Circling the Wagons Over Bidenflation
Leftmedia outlets are busy rewriting Joe Biden’s record and warning about dangerous Republican plans.
How do we know Democrats are about to pay the political piper for fueling rampant inflation? Because numerous Leftmedia organs are banging the drum that it’s actually all Republicans’ fault and they’ll make it worse if they win.
First, in a column titled “Don’t blame Joe Biden for high inflation,” Steven Greenhouse warns, “For any American who is thinking of voting Republican out of anger about inflation, here’s some advice: look before you leap.” He proceeds to explain why he thinks Biden had little or nothing to do with inflation (it’s all the pandemic and Vladimir Putin’s fault!), while Republican plans will further raise prices.
Barack Obama says Republicans don’t have any plans. So which is it?
Greenhouse thinks that making permanent the Republican tax cuts signed into law by Donald Trump will somehow only help “the rich and big corporations.” He thinks that Biden’s price controls on healthcare “will reduce inflation for nearly 63 million Americans on Medicare,” and therefore repealing them will hurt. He claims that repealing ObamaCare “would push up healthcare prices for many Americans.” He argues that overturning Biden’s student loan forgiveness plan “will make it harder for millions of young Americans to deal with inflation.”
Wrong. The Republican tax cuts benefited every tax bracket and tens of millions of Americans across the economic spectrum. ObamaCare pushed up healthcare prices. Price controls put upward pressure on prices in other areas. Subsidizing some college grads at the expense of other people will raise the price of college tuition even further.
Greenhouse parrots Biden’s line about “corporate greed” too. From oil companies to other businesses, he argues that “roughly 40%” of inflation “can be attributed to fatter corporate profit margins.” Bernie Sanders claims it’s 54%.
As for oil companies, the Wall Street Journal editorial board corrects the record. “Keep in mind that oil majors’ current profits follow steep losses in the pandemic,” the editors write. “As oil prices plunged amid lockdowns, companies and OPEC nations pared investment and shut in wells. Demand for oil then bounced back much quicker than supply, which has driven up prices — and profits. That’s Econ 101.”
Nevertheless, there’s Joe Biden out there again yesterday threatening to punish oil and gas companies for engaging in capitalism. “Their profits are a windfall of war,” Biden asserted. “At a time of war, any company receiving historic windfall profits like this has a responsibility to act beyond the narrow self-interest of its executives and shareholders.” If they don’t bow to his wishes, “they’re going to pay a higher tax on their excess profits and face other restrictions.” Other restrictions? Like all the actions he’s taken since Day One in the Oval Office to make energy production harder and more expensive?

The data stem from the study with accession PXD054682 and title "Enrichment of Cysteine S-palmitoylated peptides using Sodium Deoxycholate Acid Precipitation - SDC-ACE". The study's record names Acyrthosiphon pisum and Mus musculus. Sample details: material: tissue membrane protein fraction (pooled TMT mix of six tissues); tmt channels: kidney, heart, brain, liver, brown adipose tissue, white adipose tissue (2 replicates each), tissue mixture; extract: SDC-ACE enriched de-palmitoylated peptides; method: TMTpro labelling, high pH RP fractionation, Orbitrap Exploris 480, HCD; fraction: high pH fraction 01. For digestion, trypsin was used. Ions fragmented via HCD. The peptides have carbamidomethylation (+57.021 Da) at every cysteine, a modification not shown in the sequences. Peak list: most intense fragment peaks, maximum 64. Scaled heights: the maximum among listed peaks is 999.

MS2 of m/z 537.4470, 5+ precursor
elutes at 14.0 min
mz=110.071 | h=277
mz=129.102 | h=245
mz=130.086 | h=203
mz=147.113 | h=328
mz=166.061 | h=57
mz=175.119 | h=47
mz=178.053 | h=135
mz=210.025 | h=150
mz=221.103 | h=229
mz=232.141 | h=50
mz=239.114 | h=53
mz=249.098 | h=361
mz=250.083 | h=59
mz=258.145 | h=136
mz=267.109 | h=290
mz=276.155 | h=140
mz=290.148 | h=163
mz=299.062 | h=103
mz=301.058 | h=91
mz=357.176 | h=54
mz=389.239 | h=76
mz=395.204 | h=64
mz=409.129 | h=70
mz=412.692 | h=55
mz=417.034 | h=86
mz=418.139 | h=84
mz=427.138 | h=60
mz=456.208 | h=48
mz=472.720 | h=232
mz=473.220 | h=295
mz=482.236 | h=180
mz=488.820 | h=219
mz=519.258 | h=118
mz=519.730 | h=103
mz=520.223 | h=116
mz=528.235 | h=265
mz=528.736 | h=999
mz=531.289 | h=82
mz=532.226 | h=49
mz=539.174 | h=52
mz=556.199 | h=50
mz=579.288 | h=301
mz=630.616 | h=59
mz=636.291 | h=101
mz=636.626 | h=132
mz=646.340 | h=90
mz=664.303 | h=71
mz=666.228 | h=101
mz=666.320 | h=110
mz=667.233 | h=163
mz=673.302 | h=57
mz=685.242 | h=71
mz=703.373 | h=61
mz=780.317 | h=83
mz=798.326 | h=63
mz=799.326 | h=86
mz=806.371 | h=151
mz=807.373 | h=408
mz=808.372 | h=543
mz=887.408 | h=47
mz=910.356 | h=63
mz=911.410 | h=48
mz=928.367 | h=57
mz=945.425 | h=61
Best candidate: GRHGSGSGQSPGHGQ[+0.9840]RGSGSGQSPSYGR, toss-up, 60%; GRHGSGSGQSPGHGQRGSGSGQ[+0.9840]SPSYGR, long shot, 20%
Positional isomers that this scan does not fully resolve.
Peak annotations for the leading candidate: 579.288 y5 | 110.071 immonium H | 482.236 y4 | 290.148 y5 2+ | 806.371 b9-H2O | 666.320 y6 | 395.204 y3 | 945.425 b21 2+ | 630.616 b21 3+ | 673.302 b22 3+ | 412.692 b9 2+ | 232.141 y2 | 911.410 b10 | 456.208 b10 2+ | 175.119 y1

Earlier last month, Biden lectured the oil companies, “You should be using these record-breaking profits to increase production and refining.” For all his bloviating about our climate “emergency,” it’s awfully odd to hear him arguing for more oil production from companies he wants to put out of business. And it’s flat-out bizarre to think that punitive taxes on “windfall profits” (otherwise known as unconstitutional bills of attainder) will help consumers.
Meanwhile, there’s a very concerning impending diesel shortage, and let’s just say it isn’t Putin’s fault.
Elsewhere in the media, The New York Times is griping about Republican plans. “Few economists on either end of the ideological spectrum expect the party’s proposals to meaningfully reduce inflation in the short term,” the Times says. “Instead, many say some of what Republicans are proposing — including tax cuts for high earners and businesses — could actually make price pressures worse by pumping more money into the economy.”
Let’s translate: Proposals won’t “meaningfully reduce inflation” because Biden will still be president and Republicans won’t be able to really enact an agenda at all until January 2025. It’s not “tax cuts” to avoid raising taxes, instead keeping rates where they currently are. “Pumping more money into the economy” is a strange euphemism for not confiscating money through higher taxes in the first place. And these
journalists clowns wonder why Americans don’t trust the media.
The Chicago Sun-Times editorial board blames — who else? — Donald Trump for inflation. “As right-wing politicians around the country holler about inflation, they conveniently ignore the long-term impact of former President Donald Trump’s 2017 tax cuts,” the sages of economic wisdom write. “Trump’s cuts, geared to help the wealthy, bloated the federal budget deficit, which left the government less leeway when it needed it to rescue the economy from COVID-19.”
The Republican cuts were only “geared” toward anyone in the sense that income tax rates were cut for people who pay income taxes. If half the population doesn’t pay income taxes, their 0% effective rate is pretty hard to cut. Even so, those tax cuts fueled a roaring economy, increased federal revenue as a result (contrary to the Sun-Times editors’ false assertion), and provided the only cushion that kept our nation out of depression when the pandemic hit. Imagine if COVID had come during Obama’s sluggish economy.
This November, voters have a choice: Believe the Democrats who have steered the economy into its present ditch and the lying media lackeys who defend that record against all evidence, or try something different by voting for the Republicans who have made a pretty decent Commitment to America.
Start a conversation using these share links: